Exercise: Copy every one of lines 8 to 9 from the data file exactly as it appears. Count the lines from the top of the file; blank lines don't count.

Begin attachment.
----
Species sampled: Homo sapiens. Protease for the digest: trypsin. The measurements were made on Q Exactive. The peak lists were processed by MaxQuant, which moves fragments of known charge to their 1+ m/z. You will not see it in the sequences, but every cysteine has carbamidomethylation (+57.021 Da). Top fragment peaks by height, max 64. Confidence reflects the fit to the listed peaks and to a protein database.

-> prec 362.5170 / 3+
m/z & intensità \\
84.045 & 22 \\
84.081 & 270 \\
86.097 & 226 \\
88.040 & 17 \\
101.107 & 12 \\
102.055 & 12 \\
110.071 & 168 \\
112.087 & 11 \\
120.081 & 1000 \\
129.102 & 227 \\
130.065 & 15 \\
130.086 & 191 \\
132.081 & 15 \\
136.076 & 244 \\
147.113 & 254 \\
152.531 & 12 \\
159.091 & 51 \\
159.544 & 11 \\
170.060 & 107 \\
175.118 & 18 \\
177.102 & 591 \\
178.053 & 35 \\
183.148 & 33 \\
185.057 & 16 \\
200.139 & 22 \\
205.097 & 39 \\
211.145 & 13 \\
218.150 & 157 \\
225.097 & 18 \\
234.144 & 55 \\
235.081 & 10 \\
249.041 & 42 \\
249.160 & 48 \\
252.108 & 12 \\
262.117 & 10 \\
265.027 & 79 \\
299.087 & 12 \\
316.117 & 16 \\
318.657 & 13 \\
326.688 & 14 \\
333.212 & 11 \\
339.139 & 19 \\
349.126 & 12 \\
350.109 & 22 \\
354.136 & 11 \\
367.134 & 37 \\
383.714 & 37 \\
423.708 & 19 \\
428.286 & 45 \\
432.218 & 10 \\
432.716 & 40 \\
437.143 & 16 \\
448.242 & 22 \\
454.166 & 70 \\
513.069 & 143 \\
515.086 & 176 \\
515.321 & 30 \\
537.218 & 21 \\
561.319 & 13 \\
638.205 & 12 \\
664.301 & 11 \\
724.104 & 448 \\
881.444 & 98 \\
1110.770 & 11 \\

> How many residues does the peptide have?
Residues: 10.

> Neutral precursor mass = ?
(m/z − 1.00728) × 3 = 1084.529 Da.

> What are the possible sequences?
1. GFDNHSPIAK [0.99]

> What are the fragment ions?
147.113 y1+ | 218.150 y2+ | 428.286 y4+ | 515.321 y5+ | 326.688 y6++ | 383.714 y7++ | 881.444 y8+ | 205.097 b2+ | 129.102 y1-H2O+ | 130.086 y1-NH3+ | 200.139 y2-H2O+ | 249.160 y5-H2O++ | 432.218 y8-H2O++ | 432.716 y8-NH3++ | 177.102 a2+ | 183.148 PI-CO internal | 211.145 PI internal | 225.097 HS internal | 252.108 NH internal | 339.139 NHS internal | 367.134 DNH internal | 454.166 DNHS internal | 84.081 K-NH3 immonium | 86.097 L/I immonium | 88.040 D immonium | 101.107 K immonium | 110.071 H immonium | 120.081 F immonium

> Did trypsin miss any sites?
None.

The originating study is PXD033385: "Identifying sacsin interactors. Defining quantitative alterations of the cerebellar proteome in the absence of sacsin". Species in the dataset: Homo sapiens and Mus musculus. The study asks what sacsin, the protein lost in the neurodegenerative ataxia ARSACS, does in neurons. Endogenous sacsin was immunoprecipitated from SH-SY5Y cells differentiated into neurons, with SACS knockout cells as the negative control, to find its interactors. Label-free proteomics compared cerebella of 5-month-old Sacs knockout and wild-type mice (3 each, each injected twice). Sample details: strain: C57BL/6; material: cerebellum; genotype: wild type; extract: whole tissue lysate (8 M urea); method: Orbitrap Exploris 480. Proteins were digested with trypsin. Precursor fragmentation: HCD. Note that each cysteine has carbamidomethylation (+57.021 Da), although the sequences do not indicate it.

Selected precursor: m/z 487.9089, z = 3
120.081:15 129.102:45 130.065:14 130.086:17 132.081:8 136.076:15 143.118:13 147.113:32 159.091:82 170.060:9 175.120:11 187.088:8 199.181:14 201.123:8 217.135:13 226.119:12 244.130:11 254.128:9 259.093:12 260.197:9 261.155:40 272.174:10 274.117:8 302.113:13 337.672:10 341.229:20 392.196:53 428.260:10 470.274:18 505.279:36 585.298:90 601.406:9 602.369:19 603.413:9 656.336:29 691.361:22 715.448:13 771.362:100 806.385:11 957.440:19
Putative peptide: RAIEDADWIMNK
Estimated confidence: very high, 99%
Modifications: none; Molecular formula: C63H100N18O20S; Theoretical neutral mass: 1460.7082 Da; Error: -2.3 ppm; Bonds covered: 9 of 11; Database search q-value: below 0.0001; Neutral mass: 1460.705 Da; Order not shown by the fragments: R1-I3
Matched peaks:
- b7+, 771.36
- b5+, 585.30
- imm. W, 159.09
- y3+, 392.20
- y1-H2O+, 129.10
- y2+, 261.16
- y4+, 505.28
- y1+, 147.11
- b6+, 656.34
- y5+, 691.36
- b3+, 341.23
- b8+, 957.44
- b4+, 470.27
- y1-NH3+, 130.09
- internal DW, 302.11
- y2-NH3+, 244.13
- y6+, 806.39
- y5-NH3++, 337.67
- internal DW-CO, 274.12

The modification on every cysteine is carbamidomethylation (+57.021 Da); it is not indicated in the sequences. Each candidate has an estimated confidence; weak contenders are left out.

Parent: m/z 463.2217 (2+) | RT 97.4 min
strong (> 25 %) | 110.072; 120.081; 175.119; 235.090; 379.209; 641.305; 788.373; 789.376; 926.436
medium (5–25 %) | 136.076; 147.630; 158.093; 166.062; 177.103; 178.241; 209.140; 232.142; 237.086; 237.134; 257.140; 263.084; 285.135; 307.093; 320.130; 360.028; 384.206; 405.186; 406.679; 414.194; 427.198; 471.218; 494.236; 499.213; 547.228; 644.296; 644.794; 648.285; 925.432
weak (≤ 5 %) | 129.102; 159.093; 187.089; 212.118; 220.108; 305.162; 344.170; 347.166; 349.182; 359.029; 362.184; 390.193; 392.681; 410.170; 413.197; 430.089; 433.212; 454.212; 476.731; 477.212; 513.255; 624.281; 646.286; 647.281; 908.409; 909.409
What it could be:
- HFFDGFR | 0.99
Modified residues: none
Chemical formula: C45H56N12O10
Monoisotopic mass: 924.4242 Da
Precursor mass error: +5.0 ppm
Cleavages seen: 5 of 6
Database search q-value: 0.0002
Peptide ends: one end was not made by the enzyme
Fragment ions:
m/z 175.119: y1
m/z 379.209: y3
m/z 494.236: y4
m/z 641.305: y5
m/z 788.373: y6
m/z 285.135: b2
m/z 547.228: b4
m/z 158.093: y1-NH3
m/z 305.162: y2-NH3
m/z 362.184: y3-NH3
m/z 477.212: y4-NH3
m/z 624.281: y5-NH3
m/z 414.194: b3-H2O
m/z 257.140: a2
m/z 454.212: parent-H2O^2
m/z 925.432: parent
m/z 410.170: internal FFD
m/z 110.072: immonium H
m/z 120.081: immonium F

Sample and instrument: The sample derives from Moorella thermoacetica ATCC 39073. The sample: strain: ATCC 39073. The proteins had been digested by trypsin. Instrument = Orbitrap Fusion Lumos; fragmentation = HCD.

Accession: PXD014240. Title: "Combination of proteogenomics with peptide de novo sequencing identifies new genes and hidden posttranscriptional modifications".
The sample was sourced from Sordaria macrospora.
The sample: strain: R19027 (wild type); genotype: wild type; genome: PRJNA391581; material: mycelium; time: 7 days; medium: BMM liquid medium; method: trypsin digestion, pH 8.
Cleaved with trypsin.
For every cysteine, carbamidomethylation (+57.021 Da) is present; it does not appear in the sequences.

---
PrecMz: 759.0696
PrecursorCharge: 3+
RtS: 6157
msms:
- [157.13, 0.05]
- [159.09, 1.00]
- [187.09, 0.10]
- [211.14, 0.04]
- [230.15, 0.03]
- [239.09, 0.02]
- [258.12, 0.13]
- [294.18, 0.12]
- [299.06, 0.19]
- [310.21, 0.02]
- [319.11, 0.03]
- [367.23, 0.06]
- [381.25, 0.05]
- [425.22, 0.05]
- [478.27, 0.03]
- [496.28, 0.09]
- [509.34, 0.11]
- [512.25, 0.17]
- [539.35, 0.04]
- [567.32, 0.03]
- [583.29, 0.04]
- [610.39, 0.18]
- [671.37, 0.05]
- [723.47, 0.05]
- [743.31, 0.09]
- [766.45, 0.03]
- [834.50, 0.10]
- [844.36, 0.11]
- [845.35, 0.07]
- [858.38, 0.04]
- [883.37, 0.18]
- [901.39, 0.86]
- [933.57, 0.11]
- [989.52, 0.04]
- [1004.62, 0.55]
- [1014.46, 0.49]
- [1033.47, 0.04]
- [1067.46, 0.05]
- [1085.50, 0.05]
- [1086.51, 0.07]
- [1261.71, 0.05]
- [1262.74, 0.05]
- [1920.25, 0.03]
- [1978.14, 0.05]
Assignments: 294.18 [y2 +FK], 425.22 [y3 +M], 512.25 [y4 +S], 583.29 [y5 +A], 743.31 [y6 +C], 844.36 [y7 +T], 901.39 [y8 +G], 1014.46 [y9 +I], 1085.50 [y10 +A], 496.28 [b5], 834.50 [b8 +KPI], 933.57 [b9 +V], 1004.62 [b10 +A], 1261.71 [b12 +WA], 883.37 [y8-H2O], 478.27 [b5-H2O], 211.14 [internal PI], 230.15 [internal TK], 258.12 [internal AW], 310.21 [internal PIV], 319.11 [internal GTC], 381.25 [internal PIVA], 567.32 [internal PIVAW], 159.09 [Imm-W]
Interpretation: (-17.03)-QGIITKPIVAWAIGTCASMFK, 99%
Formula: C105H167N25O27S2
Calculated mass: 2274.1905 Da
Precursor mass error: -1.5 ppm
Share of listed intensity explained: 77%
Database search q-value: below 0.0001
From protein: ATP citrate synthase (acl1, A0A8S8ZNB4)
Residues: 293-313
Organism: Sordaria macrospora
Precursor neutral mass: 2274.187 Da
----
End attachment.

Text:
101.107 & 12 \\
102.055 & 12 \\